Tuesday, September 9, 2014

When It Was Morning in America ...

"It's morning again in America. Today more men and women will go to work than ever before in our country's history. With interest rates at about half the record highs of 1980, nearly 2,000 families today will buy new homes, more than at any time in the past four years. This afternoon 6,500 young men and women will be married, and with inflation at less than half of what it was just four years ago, they can look forward with confidence to the future. It's morning again in America, and under the leadership of President Reagan, our country is prouder and stronger and better. Why would we ever want to return to where we were less than four short years ago?"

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(Tomorrow I will write about Ronald Reagan's foreign–policy commercial from the 1984 campaign, "Bear in the Woods.")
I often hear people — on both sides of the political fence — lamenting the absence of civil, positive campaign advertising (by which they almost always mean TV advertising). On Sunday, I wrote about what I feel was the first of the negative ads used in a presidential campaign, Lyndon Johnson's "Daisy girl" commercial in 1964.

That was the Pandora's box that unleashed all the negative advertising that most voters lament today. They aren't exaggerating. It is true that ads are decidedly negative today. Campaign advertising almost always promotes a negative image of a candidate's opponent, seldom a positive image of the candidate himself (or herself). Candidates from both sides of the aisle apparently believe the only way to win is to tear down the opponent. It's been that way for a long time; sometimes it seems it has never been otherwise.

That is the ironic part of all this, isn't it? Candidates believe they can't win without attacking their opponents, and voters say they are turned off by such a spectacle. For the time being, at least, I am inclined to believe that we will continue to be overwhelmed by negative advertising — at least until such tactics are clearly repudiated at the ballot box.

Political advertising on television, of course, is a comparatively new form of advertising, newer than radio, much newer than print. It's been around since 1952, but, in many ways, it was still evolving when Ronald Reagan and Walter Mondale faced off in the 1984 presidential campaign.

Advertising in presidential campaigns was rather primitive — but generally not negative — in the 1950s — but, by 1964, a hardball form of negative advertising emerged in the form of Johnson's "Daisy girl" commercial.

That commercial only aired once, but it influenced the election in many ways — and is still discussed in conversations about political advertising. Perhaps its reputation for having helped the Johnson campaign led to the increasingly frequent use of negative advertising in the elections that followed.

I'm sure the Reagan campaign used some negative advertising in 1984, but I honestly don't remember any. That campaign is mostly remembered for two commercials that focused on the administration's record in its first four years. His opponent was never mentioned in either.

One was called "Prouder, Stronger, Better," and it was developed (in part) and narrated by San Francisco ad man Hal Riney — but it is more popularly remembered as "Morning in America," a phrase from the opening sentence.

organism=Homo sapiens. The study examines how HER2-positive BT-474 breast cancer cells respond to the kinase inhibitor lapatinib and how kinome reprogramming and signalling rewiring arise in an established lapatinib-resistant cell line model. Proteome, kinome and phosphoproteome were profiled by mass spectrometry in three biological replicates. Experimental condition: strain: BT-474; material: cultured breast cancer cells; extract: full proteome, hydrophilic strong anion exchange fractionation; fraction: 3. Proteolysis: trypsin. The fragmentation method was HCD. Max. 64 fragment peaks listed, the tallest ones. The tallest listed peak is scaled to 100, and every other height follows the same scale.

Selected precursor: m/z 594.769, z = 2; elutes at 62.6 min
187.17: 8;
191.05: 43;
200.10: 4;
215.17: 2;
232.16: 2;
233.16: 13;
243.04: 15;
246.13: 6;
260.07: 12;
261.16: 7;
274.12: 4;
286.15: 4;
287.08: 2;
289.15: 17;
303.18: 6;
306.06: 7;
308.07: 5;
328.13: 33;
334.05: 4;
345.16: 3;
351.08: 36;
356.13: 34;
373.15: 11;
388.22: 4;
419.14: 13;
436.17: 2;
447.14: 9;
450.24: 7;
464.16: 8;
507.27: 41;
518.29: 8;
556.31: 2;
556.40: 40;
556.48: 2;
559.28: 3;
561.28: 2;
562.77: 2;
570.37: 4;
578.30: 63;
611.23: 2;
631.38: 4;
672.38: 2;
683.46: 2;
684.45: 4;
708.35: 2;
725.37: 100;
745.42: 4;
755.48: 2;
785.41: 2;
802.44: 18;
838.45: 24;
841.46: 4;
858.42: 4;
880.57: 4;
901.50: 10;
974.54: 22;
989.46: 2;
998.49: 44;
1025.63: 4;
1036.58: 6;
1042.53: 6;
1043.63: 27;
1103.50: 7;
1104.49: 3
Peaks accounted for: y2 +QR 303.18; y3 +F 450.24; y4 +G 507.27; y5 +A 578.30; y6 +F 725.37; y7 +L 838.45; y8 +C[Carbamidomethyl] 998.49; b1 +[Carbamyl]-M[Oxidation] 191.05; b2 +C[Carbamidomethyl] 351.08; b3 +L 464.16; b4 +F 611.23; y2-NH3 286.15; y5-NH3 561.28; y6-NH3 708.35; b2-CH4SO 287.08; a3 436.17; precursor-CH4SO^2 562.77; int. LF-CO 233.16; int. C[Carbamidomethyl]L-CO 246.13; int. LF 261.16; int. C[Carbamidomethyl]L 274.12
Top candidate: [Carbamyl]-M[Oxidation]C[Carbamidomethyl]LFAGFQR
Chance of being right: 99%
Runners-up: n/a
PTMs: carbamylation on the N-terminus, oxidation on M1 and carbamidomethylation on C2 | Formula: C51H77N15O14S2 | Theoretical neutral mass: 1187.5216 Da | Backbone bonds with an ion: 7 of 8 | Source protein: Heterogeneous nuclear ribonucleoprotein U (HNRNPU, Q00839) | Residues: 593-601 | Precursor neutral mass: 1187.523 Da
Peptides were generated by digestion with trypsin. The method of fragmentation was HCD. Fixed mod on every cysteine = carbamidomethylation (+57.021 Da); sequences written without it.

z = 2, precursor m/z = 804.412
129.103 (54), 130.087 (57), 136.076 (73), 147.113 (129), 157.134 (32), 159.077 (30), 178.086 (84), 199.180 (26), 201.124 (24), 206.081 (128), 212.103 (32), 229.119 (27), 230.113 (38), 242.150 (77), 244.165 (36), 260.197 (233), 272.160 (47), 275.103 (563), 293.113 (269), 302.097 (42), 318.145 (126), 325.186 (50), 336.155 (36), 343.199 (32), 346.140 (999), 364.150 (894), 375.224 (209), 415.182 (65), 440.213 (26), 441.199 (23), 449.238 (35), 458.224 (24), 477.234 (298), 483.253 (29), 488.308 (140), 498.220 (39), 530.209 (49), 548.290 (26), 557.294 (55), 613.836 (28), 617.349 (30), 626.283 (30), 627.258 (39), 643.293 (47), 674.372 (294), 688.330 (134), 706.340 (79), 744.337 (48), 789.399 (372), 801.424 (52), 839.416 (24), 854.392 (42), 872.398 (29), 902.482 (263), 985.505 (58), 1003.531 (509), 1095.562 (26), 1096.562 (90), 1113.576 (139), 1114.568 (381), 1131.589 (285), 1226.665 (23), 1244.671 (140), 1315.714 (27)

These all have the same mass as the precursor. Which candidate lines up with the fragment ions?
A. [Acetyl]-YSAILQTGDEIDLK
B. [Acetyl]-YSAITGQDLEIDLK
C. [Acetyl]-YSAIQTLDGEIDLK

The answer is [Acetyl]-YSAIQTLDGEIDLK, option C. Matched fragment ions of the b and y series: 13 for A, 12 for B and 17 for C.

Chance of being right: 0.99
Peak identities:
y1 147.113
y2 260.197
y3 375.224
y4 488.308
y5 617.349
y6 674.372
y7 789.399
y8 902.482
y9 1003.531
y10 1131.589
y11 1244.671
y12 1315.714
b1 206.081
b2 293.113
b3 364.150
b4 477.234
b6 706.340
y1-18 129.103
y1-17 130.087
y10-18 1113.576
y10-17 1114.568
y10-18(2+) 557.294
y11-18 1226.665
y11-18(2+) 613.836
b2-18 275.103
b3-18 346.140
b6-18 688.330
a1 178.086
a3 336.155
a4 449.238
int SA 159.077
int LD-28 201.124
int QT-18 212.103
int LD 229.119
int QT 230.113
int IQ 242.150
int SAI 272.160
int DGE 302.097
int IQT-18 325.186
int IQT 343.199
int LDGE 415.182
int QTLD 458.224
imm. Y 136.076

Democrats (and I was one at the time) seethed over the commercial. I noticed that Democrats' complaints focused not on the accuracy or inaccuracy of the claims but rather on the merits of the production. They couldn't argue with the facts — compared to circumstances just before the last presidential election, unemployment was down; so were gas prices and interest rates.

Those are the kinds of things an incumbent wants to talk about in campaign commercials. It isn't necessary to focus on the negative if the incumbent can say things have been better on his watch — and the numbers back him up. Those numbers weren't particularly good — but they were better than four years earlier.

In fact, the only thing that could be called negative was the final sentence — Why would we ever want to return to where we were less than four short years ago?

And that really was the point for which a case had been made. The commercial was saying the current administration had made good on its promises. The president's opponent had been part of the previous administration. The Reagan campaign saw the choice as being between staying the course (to borrow Reagan's famous campaign pitch during the 1982 midterm elections) and going back to the policies of the previous administration.

That was a pretty effective way to frame the choice, and more than 58% of those who voted agreed with Reagan.

It's the kind of case every incumbent would like to make — that things have been better under his or her watch than they were under his/her predecessor — but few incumbents can make.

Was Reagan lucky, as Democrats claimed? Or was he good, as Republicans insisted? I have heard it said that it is better to be lucky than good, and maybe that was the case with Ronald Reagan. A president's critics always seem to be convinced that he is leading the country to disaster, and Reagan had no shortage of critics. If he had run for re–election in 1982, there is no doubt that he would have lost. His approval ratings before and after the election languished in the lower 40s.

But conditions changed considerably in the next two years — and Reagan's approval rating just before the 1984 election was precisely what his ultimate share of the popular vote turned out to be — 58%. Reagan certainly was lucky in his timing

If "Morning in America" came across as kinda corny, well, it was. Positive ads lack the drama of negative ads. Perhaps that is the price to be paid for getting what you want.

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